Delores Doldrums, age 67, has been sending various care packages to her nieces and nephews for decades and not once have any of them arrived on the date and time they were promised. The post office was always anywhere from a day to several days late, and over time, Delores had come to expect the delays and planned accordingly.
"I used to put a chocolate bar in each of the packages," said a recuperating Delores from her hospital bed in Ann Arbor, Michigan.
"But I soon learned not to do that, especially in the summer months, as the chocolate would invariably melt all over the clothing or cards, or letters I sent, making the writing unintelligible, and the clothing worthless," she said.
But this past Monday, Delores was so taken aback by the fact that the package she sent to her niece, Denice, away at college, was delivered not only on time, but ahead of time, that she actually suffered a mild seizure. She had to be transported by ambulance to the nearest hospital, and upon arrival, was told she would be staying overnight for observation.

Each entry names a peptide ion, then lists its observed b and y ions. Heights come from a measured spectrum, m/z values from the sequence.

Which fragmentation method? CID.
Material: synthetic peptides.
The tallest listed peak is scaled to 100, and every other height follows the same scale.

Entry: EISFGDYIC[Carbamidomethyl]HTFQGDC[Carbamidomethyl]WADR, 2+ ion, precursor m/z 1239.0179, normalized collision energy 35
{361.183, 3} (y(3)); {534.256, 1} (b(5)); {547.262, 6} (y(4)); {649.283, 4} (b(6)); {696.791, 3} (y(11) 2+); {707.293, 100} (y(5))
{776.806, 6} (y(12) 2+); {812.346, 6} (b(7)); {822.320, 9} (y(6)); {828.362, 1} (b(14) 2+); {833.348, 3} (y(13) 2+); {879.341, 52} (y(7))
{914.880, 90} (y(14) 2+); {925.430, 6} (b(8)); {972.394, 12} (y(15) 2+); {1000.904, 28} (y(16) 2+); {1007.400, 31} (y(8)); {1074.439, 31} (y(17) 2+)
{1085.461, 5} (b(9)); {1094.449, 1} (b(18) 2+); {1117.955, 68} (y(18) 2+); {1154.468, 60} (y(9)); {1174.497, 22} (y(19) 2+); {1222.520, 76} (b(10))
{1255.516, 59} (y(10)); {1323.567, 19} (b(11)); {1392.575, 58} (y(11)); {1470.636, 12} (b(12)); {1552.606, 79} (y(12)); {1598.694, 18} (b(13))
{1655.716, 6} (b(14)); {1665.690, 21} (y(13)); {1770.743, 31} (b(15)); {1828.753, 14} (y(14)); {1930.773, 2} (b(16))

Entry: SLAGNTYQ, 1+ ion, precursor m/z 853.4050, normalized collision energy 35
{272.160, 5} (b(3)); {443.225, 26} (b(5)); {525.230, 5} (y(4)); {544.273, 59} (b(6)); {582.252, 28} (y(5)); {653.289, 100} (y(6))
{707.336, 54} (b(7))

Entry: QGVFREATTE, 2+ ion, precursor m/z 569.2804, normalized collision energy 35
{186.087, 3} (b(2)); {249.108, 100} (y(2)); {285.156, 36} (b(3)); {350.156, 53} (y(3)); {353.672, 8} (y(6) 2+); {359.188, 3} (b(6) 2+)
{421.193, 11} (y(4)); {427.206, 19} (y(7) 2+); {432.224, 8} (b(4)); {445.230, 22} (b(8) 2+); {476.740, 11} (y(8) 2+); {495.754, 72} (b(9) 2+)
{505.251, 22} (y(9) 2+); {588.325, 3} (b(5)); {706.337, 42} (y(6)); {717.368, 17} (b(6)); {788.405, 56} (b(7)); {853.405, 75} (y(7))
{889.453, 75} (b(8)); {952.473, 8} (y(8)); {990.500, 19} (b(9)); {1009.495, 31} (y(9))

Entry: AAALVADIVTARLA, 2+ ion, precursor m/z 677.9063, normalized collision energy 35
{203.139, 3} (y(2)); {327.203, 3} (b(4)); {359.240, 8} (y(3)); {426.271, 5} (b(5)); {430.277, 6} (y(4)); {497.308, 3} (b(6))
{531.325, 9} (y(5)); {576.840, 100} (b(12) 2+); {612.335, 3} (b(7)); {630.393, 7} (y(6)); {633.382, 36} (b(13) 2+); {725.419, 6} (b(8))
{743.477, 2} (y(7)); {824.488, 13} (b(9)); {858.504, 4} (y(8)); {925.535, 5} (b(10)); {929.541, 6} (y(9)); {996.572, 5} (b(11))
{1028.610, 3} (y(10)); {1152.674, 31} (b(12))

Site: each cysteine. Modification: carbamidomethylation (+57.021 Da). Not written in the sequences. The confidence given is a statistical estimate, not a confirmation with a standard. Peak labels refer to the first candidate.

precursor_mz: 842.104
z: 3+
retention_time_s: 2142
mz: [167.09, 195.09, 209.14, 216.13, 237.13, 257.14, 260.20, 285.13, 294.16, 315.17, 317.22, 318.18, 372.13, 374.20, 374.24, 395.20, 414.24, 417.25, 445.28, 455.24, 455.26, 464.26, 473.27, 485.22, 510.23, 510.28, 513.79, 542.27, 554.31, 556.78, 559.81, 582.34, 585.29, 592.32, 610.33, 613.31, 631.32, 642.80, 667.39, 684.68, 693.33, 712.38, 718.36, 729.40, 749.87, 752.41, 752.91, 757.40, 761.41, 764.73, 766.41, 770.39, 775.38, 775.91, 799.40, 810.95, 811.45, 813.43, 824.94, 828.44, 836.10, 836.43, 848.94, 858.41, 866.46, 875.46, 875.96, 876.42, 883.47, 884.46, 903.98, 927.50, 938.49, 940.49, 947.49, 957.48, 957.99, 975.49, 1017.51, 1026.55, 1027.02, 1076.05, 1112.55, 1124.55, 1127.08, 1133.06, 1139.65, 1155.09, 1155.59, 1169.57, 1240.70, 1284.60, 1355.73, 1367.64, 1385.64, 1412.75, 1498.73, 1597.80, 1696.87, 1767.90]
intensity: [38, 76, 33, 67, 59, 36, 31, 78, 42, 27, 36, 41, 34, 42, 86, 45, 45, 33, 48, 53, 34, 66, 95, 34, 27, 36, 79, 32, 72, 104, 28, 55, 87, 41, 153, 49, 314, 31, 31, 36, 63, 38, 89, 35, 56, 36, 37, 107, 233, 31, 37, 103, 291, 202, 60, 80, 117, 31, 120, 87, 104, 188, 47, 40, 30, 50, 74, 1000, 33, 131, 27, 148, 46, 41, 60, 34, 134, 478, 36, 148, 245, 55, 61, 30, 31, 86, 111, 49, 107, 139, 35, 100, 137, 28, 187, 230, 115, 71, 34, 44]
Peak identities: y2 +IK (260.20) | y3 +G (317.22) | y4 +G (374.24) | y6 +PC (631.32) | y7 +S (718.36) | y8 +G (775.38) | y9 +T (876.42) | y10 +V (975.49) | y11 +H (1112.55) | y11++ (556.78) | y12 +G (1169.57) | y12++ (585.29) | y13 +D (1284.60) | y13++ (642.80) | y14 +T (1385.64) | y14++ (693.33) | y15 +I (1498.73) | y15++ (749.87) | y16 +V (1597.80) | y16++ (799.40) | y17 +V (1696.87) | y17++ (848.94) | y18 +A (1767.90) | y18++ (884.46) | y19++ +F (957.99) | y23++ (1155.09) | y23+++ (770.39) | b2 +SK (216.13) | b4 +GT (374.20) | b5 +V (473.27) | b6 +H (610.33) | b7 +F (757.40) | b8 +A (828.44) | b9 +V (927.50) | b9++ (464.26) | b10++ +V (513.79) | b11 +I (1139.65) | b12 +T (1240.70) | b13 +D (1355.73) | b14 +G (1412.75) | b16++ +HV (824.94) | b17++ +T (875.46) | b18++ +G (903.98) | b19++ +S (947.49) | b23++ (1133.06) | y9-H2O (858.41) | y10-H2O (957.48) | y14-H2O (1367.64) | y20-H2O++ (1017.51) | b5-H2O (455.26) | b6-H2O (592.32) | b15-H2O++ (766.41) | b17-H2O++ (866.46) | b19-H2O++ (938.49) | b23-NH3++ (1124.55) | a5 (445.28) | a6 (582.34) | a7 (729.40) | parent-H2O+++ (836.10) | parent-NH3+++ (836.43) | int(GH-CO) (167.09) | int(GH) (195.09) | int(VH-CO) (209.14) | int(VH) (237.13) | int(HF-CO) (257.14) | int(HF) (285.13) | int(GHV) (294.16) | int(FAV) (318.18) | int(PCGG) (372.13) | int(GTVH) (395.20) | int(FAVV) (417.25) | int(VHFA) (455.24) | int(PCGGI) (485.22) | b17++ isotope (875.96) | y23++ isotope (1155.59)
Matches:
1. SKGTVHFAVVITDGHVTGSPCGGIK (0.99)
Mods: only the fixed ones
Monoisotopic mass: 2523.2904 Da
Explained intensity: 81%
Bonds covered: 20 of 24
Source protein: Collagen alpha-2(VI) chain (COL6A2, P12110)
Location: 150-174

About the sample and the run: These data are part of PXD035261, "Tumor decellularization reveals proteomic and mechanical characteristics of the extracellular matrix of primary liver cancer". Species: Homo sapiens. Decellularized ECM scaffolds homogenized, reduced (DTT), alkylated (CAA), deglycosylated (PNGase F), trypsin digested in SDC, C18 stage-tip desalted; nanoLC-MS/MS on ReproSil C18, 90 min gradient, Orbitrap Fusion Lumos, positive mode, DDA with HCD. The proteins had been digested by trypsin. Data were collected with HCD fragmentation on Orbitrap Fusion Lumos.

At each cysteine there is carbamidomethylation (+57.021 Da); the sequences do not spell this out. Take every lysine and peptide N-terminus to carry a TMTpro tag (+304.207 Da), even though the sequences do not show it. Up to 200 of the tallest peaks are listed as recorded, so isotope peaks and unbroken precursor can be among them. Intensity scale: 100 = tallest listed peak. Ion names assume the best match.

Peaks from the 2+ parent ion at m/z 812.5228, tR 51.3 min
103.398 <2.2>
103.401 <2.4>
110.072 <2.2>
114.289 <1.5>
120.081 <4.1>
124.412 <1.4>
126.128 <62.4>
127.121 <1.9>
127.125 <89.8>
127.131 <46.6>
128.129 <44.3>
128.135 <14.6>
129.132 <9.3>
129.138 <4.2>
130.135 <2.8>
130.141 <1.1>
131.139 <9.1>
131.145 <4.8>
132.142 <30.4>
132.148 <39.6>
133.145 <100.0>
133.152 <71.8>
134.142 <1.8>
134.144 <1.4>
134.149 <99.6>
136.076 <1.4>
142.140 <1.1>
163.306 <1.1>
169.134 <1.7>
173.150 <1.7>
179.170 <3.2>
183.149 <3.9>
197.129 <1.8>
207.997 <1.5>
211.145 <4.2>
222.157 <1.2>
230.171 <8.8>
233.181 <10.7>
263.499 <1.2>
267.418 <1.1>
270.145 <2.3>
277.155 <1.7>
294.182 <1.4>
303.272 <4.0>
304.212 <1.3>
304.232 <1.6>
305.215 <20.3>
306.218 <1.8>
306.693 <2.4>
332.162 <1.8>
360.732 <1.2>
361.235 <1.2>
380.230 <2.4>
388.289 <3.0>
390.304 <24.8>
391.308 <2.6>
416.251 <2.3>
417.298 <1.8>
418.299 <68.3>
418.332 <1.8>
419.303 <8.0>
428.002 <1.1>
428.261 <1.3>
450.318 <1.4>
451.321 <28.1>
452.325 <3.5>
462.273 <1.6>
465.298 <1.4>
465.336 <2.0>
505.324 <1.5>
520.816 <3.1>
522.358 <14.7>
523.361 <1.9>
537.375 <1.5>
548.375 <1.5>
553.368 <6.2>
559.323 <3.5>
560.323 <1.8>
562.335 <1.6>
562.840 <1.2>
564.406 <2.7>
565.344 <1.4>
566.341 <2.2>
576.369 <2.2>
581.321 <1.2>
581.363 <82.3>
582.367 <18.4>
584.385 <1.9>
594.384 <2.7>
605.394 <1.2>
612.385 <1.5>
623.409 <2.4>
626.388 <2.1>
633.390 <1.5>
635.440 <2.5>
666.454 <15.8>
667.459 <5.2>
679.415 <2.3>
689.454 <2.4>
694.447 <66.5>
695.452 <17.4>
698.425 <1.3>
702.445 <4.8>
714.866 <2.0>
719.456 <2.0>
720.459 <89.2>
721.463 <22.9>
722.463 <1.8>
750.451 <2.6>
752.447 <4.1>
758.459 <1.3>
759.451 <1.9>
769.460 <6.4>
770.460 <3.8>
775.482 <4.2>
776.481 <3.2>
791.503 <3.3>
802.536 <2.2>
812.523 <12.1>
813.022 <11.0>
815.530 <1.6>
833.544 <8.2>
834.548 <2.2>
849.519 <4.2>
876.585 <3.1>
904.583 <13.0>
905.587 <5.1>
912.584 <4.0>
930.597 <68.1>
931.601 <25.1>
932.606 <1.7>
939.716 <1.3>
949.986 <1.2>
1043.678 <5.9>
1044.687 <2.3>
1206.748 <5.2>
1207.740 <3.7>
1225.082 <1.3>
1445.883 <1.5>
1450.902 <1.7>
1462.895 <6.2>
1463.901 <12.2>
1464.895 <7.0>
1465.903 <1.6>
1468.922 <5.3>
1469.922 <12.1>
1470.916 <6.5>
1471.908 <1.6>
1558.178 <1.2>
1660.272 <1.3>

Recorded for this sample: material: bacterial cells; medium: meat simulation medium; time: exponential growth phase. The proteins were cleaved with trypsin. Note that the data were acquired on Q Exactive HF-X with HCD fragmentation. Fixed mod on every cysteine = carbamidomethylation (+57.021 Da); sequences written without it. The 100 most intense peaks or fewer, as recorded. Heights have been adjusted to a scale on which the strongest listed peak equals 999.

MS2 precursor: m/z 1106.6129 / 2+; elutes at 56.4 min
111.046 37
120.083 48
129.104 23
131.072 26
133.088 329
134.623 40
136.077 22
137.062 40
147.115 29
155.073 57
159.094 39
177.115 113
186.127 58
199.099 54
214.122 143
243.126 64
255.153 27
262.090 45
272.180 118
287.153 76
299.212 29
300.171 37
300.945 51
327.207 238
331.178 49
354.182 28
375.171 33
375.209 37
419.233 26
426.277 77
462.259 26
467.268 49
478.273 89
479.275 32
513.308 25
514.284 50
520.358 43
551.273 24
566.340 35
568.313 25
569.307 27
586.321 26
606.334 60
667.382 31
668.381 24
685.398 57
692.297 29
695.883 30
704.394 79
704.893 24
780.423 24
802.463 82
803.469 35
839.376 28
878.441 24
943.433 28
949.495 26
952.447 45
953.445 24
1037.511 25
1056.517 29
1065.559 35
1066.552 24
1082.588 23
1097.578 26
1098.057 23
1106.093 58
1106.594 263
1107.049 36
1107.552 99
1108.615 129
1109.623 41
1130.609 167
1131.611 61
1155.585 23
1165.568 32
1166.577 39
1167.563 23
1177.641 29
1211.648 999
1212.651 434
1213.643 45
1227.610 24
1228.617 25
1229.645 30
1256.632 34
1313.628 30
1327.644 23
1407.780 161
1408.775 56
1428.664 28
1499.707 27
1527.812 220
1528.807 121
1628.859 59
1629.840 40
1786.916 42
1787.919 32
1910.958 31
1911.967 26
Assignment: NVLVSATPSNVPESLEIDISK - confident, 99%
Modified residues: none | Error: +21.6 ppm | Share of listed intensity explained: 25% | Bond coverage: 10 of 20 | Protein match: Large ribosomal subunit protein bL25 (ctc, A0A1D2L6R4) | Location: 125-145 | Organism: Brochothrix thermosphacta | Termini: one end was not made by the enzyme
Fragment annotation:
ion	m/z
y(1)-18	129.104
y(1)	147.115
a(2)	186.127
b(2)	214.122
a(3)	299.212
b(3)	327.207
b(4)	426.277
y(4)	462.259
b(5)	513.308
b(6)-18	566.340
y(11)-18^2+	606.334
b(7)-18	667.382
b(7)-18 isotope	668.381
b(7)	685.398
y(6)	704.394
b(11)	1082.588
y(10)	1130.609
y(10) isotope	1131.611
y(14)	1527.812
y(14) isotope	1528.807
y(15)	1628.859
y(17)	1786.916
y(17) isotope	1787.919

"I'm still a bit woozy," said Delores. "I honestly don't know what to think at this point. What's more, I'm very worried as my nephew, Donnie, has a birthday coming up next month, and I'm afraid that if I send him a package and the post office gets it there on time, I'll end up back in the emergency room," she lamented.
"Sure, it's nice to know they finally got it right," said Delores, "but, I'm not sure my heart can take it if they keep on bettering their services.
"What'll it be next? The cable guy will actually show up within the time frame he gives me?" asked Delores.
"I'm getting too old for this crap," she said, as the nurse came into the room and apologized to Delores for giving her the wrong medicine, and assuring her that the side-effects would be minimal.
"Ah," Delores sighed, "All is still right with the world."